Both sulfuric acid (H2SO4) and nitrous oxide (N2O) play a central role in the atmospheric chemistry in regulating the global environment and climate changes. In this study, the interaction behavior between H2SO4 and N2O before and after electron capture has been explored using the density functional theory (DFT) method as well as molecular dynamics simulation. The intermolecular interactions have been characterized by atoms in molecules (AIM), natural bond orbital (NBO), and reduced density gradient (RDG) analyses, respectively. It was found that H2SO4 and N2O can form two transient molecular complexes via intermolecular H-bonds within a certain timescale. However, two molecular complexes can be transformed into OH radical, N2, and HSO4 species upon electron capture, providing an alternative formation source of OH radical in the atmosphere. Expectedly, the present findings not only can provide new insights into the transformation behavior of H2SO4 and N2O, but also can enable us to better understand the potential role of the free electron in driving the proceeding of the relevant reactions in the atmosphere. Full article
(This article belongs to the Special Issue Theoretical Investigations of Reaction Mechanisms)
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Open AccessArticle One-Electron Reduction Potentials: Calibration of Theoretical Protocols for Morita–Baylis–Hillman Nitroaromatic Compounds in Aprotic Media
Molecules 2018, 23(9), 2129; https://doi.org/10.3390/molecules23092129
Received: 30 July 2018 / Revised: 9 August 2018 / Accepted: 11 August 2018 / Published: 24 August 2018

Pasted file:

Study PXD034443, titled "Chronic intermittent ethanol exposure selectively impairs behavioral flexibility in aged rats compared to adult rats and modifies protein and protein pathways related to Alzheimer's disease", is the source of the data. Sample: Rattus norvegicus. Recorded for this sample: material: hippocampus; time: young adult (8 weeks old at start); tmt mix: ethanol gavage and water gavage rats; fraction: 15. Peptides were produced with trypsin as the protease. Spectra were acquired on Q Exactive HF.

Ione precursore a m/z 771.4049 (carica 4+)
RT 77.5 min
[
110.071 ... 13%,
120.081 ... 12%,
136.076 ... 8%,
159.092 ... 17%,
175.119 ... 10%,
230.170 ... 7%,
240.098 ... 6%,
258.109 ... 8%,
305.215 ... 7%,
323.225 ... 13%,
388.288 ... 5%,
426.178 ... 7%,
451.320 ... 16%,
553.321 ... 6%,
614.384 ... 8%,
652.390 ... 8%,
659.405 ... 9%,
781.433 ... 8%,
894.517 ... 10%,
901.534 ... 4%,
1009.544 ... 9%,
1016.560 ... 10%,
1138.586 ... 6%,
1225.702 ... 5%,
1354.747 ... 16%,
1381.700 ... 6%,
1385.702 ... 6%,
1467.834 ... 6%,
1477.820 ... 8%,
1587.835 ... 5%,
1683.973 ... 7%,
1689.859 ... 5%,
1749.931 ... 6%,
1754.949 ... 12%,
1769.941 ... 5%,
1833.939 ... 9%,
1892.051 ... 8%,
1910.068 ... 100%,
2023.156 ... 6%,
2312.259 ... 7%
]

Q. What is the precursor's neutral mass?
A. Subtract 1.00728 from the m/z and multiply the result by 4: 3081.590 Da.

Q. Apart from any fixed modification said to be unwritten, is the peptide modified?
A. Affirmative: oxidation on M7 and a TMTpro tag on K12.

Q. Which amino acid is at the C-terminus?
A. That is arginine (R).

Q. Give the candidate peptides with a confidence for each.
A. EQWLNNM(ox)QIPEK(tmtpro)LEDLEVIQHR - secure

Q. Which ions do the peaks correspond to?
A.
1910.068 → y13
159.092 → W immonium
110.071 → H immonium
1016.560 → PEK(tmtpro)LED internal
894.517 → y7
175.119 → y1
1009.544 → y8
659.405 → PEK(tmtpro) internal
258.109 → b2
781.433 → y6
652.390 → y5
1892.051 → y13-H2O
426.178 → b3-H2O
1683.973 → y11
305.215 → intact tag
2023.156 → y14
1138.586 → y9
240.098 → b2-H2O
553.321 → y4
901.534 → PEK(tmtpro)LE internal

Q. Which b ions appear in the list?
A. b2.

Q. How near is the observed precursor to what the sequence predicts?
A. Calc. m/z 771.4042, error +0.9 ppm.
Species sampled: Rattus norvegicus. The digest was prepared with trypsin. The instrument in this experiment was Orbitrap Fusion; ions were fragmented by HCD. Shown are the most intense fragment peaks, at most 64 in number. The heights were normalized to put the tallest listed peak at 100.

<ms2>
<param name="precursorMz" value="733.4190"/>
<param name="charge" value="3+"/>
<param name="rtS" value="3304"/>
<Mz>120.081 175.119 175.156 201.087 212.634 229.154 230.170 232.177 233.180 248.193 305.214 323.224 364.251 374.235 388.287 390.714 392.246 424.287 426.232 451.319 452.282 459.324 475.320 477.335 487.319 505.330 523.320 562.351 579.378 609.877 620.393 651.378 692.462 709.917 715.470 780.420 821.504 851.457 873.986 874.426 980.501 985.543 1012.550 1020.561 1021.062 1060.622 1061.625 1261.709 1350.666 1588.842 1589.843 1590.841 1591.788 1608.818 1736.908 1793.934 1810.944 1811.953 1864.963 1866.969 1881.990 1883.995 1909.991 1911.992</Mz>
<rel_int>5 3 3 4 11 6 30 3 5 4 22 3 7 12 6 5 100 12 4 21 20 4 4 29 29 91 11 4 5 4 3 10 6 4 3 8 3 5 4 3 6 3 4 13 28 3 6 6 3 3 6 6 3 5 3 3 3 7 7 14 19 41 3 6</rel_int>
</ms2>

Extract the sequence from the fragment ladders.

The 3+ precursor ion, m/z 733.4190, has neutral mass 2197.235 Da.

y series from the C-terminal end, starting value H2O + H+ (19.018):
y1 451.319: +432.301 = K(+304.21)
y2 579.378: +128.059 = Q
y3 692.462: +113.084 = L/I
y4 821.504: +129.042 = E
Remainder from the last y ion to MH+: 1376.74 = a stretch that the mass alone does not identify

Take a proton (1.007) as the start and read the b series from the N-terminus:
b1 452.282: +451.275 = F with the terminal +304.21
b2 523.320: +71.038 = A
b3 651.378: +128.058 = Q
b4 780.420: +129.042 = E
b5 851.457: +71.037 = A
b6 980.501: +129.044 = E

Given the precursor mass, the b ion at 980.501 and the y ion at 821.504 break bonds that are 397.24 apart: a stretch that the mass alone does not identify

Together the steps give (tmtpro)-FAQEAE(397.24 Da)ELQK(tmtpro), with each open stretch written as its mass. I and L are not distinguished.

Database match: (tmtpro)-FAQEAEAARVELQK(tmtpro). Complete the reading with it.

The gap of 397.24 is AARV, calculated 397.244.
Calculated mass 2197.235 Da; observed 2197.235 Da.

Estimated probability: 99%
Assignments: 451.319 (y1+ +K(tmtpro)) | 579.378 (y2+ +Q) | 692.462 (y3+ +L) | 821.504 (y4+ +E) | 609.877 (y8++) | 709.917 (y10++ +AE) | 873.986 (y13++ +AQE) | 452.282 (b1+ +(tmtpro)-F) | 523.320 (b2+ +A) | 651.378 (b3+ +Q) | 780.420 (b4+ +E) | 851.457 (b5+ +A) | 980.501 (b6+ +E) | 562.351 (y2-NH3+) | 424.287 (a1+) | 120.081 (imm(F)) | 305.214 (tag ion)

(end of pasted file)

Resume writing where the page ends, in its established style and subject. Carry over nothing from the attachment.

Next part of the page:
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Abstract
Nitroaromatic compounds—adducts of Morita–Baylis–Hillman (MBHA) reaction—have been applied in the treatment of malaria, leishmaniasis, and Chagas disease. The biological activity of these compounds is directly related to chemical reactivity in the environment, chemical structure of the compound, and reduction of the nitro group.
[...] Read more.
Nitroaromatic compounds—adducts of Morita–Baylis–Hillman (MBHA) reaction—have been applied in the treatment of malaria, leishmaniasis, and Chagas disease. The biological activity of these compounds is directly related to chemical reactivity in the environment, chemical structure of the compound, and reduction of the nitro group. Because of the last aspect, electrochemical methods are used to simulate the pharmacological activity of nitroaromatic compounds. In particular, previous studies have shown a correlation between the one-electron reduction potentials in aprotic medium (estimated by cyclic voltammetry) and antileishmanial activities (measured by the IC50) for a series of twelve MBHA. In the present work, two different computational protocols were calibrated to simulate the reduction potentials for this series of molecules with the aim of supporting the molecular modeling of new pharmacological compounds from the prediction of their reduction potentials. The results showed that it was possible to predict the experimental reduction potential for the calibration set with mean absolute errors of less than 25 mV (about 0.6 kcal·mol−1). Full article
(This article belongs to the Special Issue Theoretical Investigations of Reaction Mechanisms)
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Open AccessArticle Theoretical Study of the C2H5 + HO2 Reaction: Mechanism and Kinetics
Molecules 2018, 23(8), 1919; https://doi.org/10.3390/molecules23081919
Received: 24 May 2018 / Revised: 26 July 2018 / Accepted: 27 July 2018 / Published: 1 August 2018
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Abstract
The mechanism and kinetics for the reaction of the HO2 radical with the ethyl (C2H5) radical have been investigated theoretically. The electronic structure information of the potential energy surface (PES) is obtained at the MP2/6-311++G(d,p) level of theory,
[...] Read more.